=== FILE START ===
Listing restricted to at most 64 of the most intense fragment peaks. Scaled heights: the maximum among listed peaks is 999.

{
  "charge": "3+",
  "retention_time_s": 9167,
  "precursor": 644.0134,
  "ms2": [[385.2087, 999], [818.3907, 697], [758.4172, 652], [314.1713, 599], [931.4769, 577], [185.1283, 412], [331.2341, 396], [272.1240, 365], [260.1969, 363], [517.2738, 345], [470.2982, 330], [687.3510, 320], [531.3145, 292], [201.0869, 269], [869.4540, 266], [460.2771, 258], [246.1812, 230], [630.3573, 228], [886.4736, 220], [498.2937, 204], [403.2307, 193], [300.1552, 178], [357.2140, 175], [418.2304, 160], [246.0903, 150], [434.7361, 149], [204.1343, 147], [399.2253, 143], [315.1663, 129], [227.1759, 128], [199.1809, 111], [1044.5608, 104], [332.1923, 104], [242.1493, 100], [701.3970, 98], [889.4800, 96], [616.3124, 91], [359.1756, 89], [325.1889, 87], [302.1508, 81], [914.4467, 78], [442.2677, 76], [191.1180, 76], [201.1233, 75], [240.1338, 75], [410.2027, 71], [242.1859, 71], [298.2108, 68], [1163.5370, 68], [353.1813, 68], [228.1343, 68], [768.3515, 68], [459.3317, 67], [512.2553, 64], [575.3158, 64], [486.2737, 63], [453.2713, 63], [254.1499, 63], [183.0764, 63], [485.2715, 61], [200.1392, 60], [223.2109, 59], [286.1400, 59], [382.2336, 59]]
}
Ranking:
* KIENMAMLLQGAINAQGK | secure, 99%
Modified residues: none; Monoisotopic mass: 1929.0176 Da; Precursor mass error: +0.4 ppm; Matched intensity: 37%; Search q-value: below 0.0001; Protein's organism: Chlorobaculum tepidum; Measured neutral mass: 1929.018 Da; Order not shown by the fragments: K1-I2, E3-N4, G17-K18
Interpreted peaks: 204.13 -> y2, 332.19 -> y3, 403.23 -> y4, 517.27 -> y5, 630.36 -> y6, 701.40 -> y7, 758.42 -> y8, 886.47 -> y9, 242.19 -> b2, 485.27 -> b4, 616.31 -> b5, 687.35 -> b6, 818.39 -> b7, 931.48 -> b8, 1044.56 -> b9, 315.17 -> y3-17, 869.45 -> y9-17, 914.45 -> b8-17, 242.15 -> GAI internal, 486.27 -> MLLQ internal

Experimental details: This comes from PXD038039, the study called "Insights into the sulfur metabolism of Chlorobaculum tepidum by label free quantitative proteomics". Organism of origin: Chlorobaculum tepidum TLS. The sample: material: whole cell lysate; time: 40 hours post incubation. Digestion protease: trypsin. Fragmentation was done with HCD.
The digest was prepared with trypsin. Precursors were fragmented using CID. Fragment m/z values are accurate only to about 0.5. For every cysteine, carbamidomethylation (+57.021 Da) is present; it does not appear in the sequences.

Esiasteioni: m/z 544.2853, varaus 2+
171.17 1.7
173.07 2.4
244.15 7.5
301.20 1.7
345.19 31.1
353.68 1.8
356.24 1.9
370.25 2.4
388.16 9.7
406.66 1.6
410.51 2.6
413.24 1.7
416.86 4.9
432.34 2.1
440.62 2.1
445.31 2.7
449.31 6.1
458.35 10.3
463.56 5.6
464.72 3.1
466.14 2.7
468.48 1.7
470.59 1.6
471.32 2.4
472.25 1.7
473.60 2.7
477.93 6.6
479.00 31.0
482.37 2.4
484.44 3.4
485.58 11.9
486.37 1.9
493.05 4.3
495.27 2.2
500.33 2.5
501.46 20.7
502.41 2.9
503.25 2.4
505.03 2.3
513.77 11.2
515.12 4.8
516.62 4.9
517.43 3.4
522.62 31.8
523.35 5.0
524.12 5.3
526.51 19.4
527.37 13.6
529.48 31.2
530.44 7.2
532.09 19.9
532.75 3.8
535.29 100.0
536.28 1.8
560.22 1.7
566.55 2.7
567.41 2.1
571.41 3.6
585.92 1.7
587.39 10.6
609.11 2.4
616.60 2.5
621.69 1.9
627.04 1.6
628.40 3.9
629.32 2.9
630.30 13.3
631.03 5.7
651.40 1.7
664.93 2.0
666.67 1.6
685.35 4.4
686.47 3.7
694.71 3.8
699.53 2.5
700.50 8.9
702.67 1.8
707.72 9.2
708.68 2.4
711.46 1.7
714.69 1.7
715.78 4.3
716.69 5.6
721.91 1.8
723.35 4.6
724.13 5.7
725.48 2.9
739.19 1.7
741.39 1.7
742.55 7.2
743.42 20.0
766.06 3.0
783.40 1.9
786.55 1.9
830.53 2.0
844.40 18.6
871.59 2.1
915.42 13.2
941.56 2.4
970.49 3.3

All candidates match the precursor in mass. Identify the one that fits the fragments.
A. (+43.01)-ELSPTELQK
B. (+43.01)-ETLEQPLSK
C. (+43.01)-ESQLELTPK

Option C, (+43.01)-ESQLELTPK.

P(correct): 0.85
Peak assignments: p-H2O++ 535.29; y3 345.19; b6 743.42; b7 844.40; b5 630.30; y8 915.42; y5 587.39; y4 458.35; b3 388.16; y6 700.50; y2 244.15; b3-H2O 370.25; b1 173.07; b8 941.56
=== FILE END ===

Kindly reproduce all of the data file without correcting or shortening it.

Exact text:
Listing restricted to at most 64 of the most intense fragment peaks. Scaled heights: the maximum among listed peaks is 999.

{
  "charge": "3+",
  "retention_time_s": 9167,
  "precursor": 644.0134,
  "ms2": [[385.2087, 999], [818.3907, 697], [758.4172, 652], [314.1713, 599], [931.4769, 577], [185.1283, 412], [331.2341, 396], [272.1240, 365], [260.1969, 363], [517.2738, 345], [470.2982, 330], [687.3510, 320], [531.3145, 292], [201.0869, 269], [869.4540, 266], [460.2771, 258], [246.1812, 230], [630.3573, 228], [886.4736, 220], [498.2937, 204], [403.2307, 193], [300.1552, 178], [357.2140, 175], [418.2304, 160], [246.0903, 150], [434.7361, 149], [204.1343, 147], [399.2253, 143], [315.1663, 129], [227.1759, 128], [199.1809, 111], [1044.5608, 104], [332.1923, 104], [242.1493, 100], [701.3970, 98], [889.4800, 96], [616.3124, 91], [359.1756, 89], [325.1889, 87], [302.1508, 81], [914.4467, 78], [442.2677, 76], [191.1180, 76], [201.1233, 75], [240.1338, 75], [410.2027, 71], [242.1859, 71], [298.2108, 68], [1163.5370, 68], [353.1813, 68], [228.1343, 68], [768.3515, 68], [459.3317, 67], [512.2553, 64], [575.3158, 64], [486.2737, 63], [453.2713, 63], [254.1499, 63], [183.0764, 63], [485.2715, 61], [200.1392, 60], [223.2109, 59], [286.1400, 59], [382.2336, 59]]
}
Ranking:
* KIENMAMLLQGAINAQGK | secure, 99%
Modified residues: none; Monoisotopic mass: 1929.0176 Da; Precursor mass error: +0.4 ppm; Matched intensity: 37%; Search q-value: below 0.0001; Protein's organism: Chlorobaculum tepidum; Measured neutral mass: 1929.018 Da; Order not shown by the fragments: K1-I2, E3-N4, G17-K18
Interpreted peaks: 204.13 -> y2, 332.19 -> y3, 403.23 -> y4, 517.27 -> y5, 630.36 -> y6, 701.40 -> y7, 758.42 -> y8, 886.47 -> y9, 242.19 -> b2, 485.27 -> b4, 616.31 -> b5, 687.35 -> b6, 818.39 -> b7, 931.48 -> b8, 1044.56 -> b9, 315.17 -> y3-17, 869.45 -> y9-17, 914.45 -> b8-17, 242.15 -> GAI internal, 486.27 -> MLLQ internal

Experimental details: This comes from PXD038039, the study called "Insights into the sulfur metabolism of Chlorobaculum tepidum by label free quantitative proteomics". Organism of origin: Chlorobaculum tepidum TLS. The sample: material: whole cell lysate; time: 40 hours post incubation. Digestion protease: trypsin. Fragmentation was done with HCD.
The digest was prepared with trypsin. Precursors were fragmented using CID. Fragment m/z values are accurate only to about 0.5. For every cysteine, carbamidomethylation (+57.021 Da) is present; it does not appear in the sequences.

Esiasteioni: m/z 544.2853, varaus 2+
171.17 1.7
173.07 2.4
244.15 7.5
301.20 1.7
345.19 31.1
353.68 1.8
356.24 1.9
370.25 2.4
388.16 9.7
406.66 1.6
410.51 2.6
413.24 1.7
416.86 4.9
432.34 2.1
440.62 2.1
445.31 2.7
449.31 6.1
458.35 10.3
463.56 5.6
464.72 3.1
466.14 2.7
468.48 1.7
470.59 1.6
471.32 2.4
472.25 1.7
473.60 2.7
477.93 6.6
479.00 31.0
482.37 2.4
484.44 3.4
485.58 11.9
486.37 1.9
493.05 4.3
495.27 2.2
500.33 2.5
501.46 20.7
502.41 2.9
503.25 2.4
505.03 2.3
513.77 11.2
515.12 4.8
516.62 4.9
517.43 3.4
522.62 31.8
523.35 5.0
524.12 5.3
526.51 19.4
527.37 13.6
529.48 31.2
530.44 7.2
532.09 19.9
532.75 3.8
535.29 100.0
536.28 1.8
560.22 1.7
566.55 2.7
567.41 2.1
571.41 3.6
585.92 1.7
587.39 10.6
609.11 2.4
616.60 2.5
621.69 1.9
627.04 1.6
628.40 3.9
629.32 2.9
630.30 13.3
631.03 5.7
651.40 1.7
664.93 2.0
666.67 1.6
685.35 4.4
686.47 3.7
694.71 3.8
699.53 2.5
700.50 8.9
702.67 1.8
707.72 9.2
708.68 2.4
711.46 1.7
714.69 1.7
715.78 4.3
716.69 5.6
721.91 1.8
723.35 4.6
724.13 5.7
725.48 2.9
739.19 1.7
741.39 1.7
742.55 7.2
743.42 20.0
766.06 3.0
783.40 1.9
786.55 1.9
830.53 2.0
844.40 18.6
871.59 2.1
915.42 13.2
941.56 2.4
970.49 3.3

All candidates match the precursor in mass. Identify the one that fits the fragments.
A. (+43.01)-ELSPTELQK
B. (+43.01)-ETLEQPLSK
C. (+43.01)-ESQLELTPK

Option C, (+43.01)-ESQLELTPK.

P(correct): 0.85
Peak assignments: p-H2O++ 535.29; y3 345.19; b6 743.42; b7 844.40; b5 630.30; y8 915.42; y5 587.39; y4 458.35; b3 388.16; y6 700.50; y2 244.15; b3-H2O 370.25; b1 173.07; b8 941.56